International Compliance Conference – Interview with Maria Lancri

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Compliance has been a key topic of interest for all professionals the last couple of years. Big operational challenges, risks associated with the way professionals conduct business and many other cyber and privacy threats are the key issues concerning the compliance profession today. In this respect the International Compliance Conference organised by the Cyprus University of Technology is targeting to provide professionals with the required tools and knowledge to be able to carry their daily tasks with ease and see the bigger picture regarding all compliance-related matters.

We spoke with Maria Lancri, a French lawyer practicing as a Counseil with GGV Avocats à la Cour – Rechtsanwälte and keynote speaker of the conference to give us her thoughts about the latest developments in the compliance area.

Maria assists and advises international companies in French, English and Spanish in business law and in compliance matters: data protection, corruption, product safety, distribution, competition law. She has been involved in the discussion of the new French Sapin II law as part of the team proposed, as a member of the ACE’s International Section, amendments to the parliament on behalf of the ACE (Association des avocats conseils d’entreprises).

Legal News Cy: Give us an overview of the current global landscape regarding compliance? Which are most recent developments?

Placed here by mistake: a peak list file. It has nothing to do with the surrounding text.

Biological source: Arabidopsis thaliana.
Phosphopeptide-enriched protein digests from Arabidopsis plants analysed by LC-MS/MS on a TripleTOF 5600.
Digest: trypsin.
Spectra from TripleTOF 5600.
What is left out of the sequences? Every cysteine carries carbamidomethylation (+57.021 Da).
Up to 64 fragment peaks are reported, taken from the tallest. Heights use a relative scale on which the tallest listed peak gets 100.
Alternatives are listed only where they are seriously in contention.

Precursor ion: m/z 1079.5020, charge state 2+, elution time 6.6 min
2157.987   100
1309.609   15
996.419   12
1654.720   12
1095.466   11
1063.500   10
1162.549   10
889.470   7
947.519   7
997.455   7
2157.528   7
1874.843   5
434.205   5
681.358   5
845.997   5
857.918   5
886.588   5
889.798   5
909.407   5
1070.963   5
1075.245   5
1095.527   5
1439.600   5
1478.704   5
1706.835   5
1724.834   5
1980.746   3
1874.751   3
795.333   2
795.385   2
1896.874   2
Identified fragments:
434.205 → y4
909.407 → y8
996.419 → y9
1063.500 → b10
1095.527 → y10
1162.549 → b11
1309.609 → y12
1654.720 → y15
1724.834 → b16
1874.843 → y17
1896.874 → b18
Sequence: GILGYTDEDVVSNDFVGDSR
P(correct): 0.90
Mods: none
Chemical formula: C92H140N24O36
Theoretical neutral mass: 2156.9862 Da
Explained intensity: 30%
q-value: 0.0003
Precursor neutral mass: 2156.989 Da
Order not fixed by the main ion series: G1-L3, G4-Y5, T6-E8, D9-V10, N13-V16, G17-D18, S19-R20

Maria Lancri: Compliance started mainly as soft law and is becoming more and more hard law. I believe this is the main change we have seen these last years.

Antitrust Compliance is something that is well known in most of the countries nowadays. Fight against corruption or the screening of suppliers for human rights compliance and all CSR matters came in later on.

Many countries have now published laws regarding the fight against corruption, for instance, the UK a few years ago now, Brazil, and France in 2016.

The French Sapin II Law asks large companies to have an anticorruption compliance program. Some countries like Italy and Spain have gone for a more general risk assessment of all criminal sanctions.

With the internationalization of the supply chain, and after the Rana Plaza collapse, a new field of compliance is on the rise, respect of human rights: California Chain Transparency Act, the UK Modern Slavery Act. France adopted in 2017 the Law on Duty of Care. It is not limited to compliance with human rights and has a larger scope that embodies environment and health and safety.

LNCY: How do you believe the latest changes in the 5th EU AML directive will affect professionals for the years to come?